What will ad-tech look like without cookies?

By Erin Griffith , written on December 15, 2012

From The News Desk

With all the hand-wringing over "death to the click-through rate," the poor performance of display ads, and challenges of transferring desktop dollars to mobile, I'd say the ad tech industry has its hands full.

But there's one creeping problem getting less attention, and it's one that most players in the space have little control over: Cookies. There's a quiet war being waged over the use of them, and if things keep going the way they have, many adtech startups may find their products are suddenly useless.

To provide a little oversimplified context: Websites "drop cookies" via your Web browser as a way to record that you've been there. It happens on just about any site you go to. Those cookies are then used by adtech companies to sell ads. A car advertiser might bid to serve me an ad on the New York Times website if a third party company tells them I've already been to their website, or any car-related one. J. Crew might bid to serve me an ad on Refinery29 after I've abandoned a loaded shopping cart on their site. It's called retargeting. It's how an ad seems to follow you around the Web no matter what site you're on. These ads are far more effective than generic ads, and advertisers are willing to pay a lot for them.

They obviously don't work when a person disables third-party cookies on their browser. But your average, non-paranoid Internet user doesn't do this. They likely don't even know what a cookie is or how and why to disable them. (If you think I'm being condescending, see Google's man-on-the-street video.)

Users might even enjoy the cookie-fied ads, because they're more relevant. I, for one, have noticed an increase in the quality of Facebook ads since it introduced retargeting from outside the site on its banner ads earlier this year. Rather than getting ads from online colleges and suspicious dentists, I see ads from sites I've actually visited. I hate pretty much all ads, but at least these are slightly less annoying.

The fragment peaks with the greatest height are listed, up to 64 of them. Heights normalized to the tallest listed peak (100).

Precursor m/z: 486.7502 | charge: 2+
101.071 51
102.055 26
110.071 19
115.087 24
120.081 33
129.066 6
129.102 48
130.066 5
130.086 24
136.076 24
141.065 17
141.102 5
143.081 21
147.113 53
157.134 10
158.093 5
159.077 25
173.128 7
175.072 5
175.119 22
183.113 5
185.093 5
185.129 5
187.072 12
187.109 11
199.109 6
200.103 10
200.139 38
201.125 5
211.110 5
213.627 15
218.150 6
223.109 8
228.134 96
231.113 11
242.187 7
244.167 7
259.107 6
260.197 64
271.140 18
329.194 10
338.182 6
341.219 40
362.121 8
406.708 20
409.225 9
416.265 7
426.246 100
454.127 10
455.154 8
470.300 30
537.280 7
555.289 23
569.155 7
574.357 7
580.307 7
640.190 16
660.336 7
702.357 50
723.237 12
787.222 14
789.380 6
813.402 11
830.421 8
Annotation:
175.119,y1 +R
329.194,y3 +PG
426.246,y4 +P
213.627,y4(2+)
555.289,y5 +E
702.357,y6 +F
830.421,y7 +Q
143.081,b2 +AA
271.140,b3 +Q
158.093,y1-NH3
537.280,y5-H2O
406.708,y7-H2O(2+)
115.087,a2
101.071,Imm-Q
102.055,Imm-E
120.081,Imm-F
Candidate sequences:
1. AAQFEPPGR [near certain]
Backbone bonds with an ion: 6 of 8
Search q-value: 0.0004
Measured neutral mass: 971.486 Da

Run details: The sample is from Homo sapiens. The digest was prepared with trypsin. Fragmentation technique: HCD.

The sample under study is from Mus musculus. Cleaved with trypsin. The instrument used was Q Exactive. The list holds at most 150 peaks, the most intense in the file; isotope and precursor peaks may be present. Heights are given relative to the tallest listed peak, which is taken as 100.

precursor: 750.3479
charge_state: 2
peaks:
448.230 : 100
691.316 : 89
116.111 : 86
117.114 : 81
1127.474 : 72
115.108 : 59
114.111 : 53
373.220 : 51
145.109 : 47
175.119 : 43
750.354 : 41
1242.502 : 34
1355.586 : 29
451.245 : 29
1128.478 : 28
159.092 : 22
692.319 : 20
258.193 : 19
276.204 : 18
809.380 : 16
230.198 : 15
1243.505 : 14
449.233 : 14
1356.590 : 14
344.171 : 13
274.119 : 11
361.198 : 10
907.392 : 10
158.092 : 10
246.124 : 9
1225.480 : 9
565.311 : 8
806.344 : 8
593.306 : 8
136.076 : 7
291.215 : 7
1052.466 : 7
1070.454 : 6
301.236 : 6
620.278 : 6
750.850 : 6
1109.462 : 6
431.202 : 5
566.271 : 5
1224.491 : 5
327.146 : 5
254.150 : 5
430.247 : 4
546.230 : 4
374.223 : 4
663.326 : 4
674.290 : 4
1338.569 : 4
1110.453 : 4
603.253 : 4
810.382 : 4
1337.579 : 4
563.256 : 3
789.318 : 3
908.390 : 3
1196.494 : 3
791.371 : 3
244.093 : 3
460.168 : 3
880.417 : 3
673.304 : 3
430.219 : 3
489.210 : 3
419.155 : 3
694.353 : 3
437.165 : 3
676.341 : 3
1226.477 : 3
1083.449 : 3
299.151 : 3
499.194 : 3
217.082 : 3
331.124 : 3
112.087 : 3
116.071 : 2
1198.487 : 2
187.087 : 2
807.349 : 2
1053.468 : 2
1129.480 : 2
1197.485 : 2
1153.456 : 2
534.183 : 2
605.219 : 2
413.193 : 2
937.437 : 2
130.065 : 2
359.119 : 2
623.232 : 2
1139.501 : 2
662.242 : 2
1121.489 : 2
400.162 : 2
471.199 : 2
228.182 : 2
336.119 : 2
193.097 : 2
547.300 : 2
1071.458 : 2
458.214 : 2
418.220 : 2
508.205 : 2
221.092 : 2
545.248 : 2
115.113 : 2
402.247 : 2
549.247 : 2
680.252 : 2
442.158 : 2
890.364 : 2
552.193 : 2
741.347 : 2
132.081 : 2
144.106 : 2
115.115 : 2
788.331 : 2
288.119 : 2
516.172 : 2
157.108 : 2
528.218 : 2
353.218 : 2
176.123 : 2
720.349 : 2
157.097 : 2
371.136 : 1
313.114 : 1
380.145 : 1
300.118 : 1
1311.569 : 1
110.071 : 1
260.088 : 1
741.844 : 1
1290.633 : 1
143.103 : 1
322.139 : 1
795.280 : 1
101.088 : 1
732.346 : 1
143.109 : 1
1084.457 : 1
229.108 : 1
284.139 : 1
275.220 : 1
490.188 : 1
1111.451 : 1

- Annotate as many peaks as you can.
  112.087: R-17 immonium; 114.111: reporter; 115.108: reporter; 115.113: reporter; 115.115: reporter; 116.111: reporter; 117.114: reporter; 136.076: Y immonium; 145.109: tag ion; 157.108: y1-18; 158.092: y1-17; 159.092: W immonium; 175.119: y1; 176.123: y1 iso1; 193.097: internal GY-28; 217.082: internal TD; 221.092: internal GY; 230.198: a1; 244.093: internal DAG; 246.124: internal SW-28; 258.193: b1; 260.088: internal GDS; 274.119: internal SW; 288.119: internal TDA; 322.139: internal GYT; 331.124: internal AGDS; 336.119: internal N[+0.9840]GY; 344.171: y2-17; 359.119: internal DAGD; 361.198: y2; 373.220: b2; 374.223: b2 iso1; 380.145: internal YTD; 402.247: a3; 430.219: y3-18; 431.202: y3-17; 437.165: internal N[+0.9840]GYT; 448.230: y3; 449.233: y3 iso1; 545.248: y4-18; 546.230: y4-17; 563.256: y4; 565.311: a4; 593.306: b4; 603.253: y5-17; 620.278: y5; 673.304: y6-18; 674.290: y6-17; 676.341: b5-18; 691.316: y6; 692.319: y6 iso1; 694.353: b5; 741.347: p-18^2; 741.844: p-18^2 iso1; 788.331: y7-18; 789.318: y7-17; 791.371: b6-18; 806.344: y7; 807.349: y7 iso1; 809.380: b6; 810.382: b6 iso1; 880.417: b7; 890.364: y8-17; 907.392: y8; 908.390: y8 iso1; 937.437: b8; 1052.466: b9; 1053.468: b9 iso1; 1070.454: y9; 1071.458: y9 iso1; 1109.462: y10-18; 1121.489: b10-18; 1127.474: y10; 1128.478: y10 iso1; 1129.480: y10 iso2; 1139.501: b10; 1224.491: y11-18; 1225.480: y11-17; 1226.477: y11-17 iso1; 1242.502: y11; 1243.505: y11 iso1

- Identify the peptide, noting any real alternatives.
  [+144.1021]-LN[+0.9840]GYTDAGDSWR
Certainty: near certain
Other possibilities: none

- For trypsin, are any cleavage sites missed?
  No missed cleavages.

It's not actually the users that are threatening the future of cookies. It's the browsers themselves.

Earlier this year Microsoft announced that Internet Explorer 10 will have "Disable cookies" in its default setting. The company reiterated that stance last week. The announcement was a shock to the ad world, and the Do Not Track working group Microsoft was a part of.

Depending on who you ask, Internet Explorer still dominates the browser wars, owning 36.7 percent of the market, according to Chitika Insights; over 50 percent according to Net Applications. Anyone upgrading to IE 10 will not be trackable by third party advertisers online as the default setting.

Meanwhile Apple's Web browser, Safari, has never allowed cookies. Safari has 21 percent market share, according to Chitika. If that sounds high, it's because this study takes mobile Web browsing into account, and Apple has a particularly high market share of Web browsing thanks to the dominance of the tablet and stronghold with the iPhone.